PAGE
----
NBC News ran a story in September 2017 about psilocybin and other so-called “psychedelic” drugs. From a chemical perspective, these molecules target the neurotransmitter serotonin, just like all of the best selling pharmaceutical antidepressants and anxiolytics.
A Replacement for Pharmaceutical Products?
Here is an interesting insight from Joseph Bennington-Castro at NBC:
“People with mood disorders, including those who are unresponsive to conventional therapies, might be able to ditch their antidepressants and antianxiety medications. Those with terminal illness could enjoy their remaining days without the fear of death looming over them, while people with PTSD could return to a normal life unobstructed by paralyzing flashbacks. And rehab centers for substance use and eating disorders could empty out as more people turn to psychedelics.”
Wow. On the one hand, this statement seems like an exciting source of hope for many people suffering from depression and anxiety. On the other hand, one can’t help but wonder how the pharmaceutical industry feels about this possibility. After all, psilocybin is a naturally occurring molecule — not the product of pharmaceutical innovation. How could this affect the $11.6 billion per year global market for pharmaceutical antidepressants?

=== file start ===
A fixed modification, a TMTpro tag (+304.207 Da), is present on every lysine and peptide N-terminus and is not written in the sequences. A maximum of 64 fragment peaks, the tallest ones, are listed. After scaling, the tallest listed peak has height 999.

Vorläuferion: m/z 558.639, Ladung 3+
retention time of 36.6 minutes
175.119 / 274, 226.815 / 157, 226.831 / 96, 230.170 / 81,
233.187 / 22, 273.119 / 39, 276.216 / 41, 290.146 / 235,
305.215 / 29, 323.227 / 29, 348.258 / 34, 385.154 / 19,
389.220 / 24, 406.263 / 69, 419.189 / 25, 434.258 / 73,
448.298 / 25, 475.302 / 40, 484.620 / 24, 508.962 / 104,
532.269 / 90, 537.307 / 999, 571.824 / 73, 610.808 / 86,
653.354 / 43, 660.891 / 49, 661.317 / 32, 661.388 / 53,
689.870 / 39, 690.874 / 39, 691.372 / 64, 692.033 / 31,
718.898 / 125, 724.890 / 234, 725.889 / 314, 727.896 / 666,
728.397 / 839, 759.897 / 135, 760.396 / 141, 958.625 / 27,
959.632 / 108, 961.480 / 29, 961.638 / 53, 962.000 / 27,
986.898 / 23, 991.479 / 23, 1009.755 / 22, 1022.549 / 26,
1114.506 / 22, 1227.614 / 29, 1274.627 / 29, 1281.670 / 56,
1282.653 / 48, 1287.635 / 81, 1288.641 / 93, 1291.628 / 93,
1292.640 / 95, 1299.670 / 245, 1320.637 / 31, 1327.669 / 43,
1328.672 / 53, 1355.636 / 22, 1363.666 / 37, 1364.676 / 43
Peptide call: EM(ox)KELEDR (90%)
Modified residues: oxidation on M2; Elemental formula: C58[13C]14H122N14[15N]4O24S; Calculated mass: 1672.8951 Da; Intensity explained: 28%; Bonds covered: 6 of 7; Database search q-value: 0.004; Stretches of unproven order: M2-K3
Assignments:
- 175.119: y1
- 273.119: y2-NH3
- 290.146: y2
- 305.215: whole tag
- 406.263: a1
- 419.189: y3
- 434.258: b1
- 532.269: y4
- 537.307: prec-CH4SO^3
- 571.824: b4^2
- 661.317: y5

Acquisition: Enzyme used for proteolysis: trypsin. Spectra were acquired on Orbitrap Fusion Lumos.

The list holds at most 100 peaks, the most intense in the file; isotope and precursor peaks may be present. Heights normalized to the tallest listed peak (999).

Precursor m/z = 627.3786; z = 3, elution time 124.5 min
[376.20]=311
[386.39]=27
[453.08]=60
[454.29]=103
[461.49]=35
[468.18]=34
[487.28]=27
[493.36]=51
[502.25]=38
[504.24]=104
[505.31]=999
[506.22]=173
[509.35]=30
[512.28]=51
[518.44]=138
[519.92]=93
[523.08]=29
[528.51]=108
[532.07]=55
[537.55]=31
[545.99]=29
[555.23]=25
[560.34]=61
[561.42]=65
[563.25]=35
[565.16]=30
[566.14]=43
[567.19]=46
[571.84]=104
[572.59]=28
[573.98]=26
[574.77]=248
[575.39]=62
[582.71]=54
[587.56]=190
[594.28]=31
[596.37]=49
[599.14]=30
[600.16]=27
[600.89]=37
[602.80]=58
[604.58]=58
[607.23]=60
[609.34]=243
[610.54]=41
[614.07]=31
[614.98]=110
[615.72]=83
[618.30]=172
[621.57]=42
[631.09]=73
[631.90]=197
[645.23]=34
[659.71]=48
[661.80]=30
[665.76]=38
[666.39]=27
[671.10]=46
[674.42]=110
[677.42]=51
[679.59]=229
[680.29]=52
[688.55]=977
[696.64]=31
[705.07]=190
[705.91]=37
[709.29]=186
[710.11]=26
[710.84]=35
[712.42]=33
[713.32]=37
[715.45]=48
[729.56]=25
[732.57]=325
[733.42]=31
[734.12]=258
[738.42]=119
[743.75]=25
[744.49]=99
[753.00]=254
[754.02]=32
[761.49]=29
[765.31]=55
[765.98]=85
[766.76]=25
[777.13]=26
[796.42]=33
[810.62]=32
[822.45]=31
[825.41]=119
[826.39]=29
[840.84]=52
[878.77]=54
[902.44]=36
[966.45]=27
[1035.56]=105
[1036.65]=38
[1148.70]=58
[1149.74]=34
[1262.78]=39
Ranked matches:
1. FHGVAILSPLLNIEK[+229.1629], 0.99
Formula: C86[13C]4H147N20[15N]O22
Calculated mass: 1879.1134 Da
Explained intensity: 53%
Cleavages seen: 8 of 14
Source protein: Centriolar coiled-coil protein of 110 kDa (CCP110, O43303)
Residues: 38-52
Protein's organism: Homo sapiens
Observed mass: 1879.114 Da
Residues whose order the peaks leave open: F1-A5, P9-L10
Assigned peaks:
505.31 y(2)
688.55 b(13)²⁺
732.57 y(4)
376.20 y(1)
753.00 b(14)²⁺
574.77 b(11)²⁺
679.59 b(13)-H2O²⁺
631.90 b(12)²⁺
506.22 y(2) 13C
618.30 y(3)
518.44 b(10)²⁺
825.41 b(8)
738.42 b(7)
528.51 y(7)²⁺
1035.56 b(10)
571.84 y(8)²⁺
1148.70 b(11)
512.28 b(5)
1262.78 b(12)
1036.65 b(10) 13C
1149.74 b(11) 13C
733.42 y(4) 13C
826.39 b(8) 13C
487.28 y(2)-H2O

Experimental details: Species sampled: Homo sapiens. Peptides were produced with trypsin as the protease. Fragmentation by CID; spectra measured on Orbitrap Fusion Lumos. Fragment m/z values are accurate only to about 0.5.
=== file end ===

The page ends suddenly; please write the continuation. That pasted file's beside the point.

How Will Pharma Respond?
The pharmaceutical industry’s sentiments can be found by reading between the lines elsewhere in the NBC News article. In summarizing the history of research in this area, the author notes that psilocybin research “stalled in the early 1970s … because psychedelics had developed a reputation as dangerous recreational drugs and had been reclassified by the federal government as “drugs of abuse” with no medical value.”
What Have We Learned Since 1970?
Despite being “stalled” in the past, research in this area appears to have gained new momentum.
“If the drugs prove to be as safe and effective as recent research suggests, we may be on the brink of what some are calling a revolution in mental health care.”
In addition to treating depression, the author notes that psilocybin treatment shows tremendous promise for treating eating disorders, obsessive-compulsive disorder, and major depression — including cases that don’t respond to conventional antidepressants.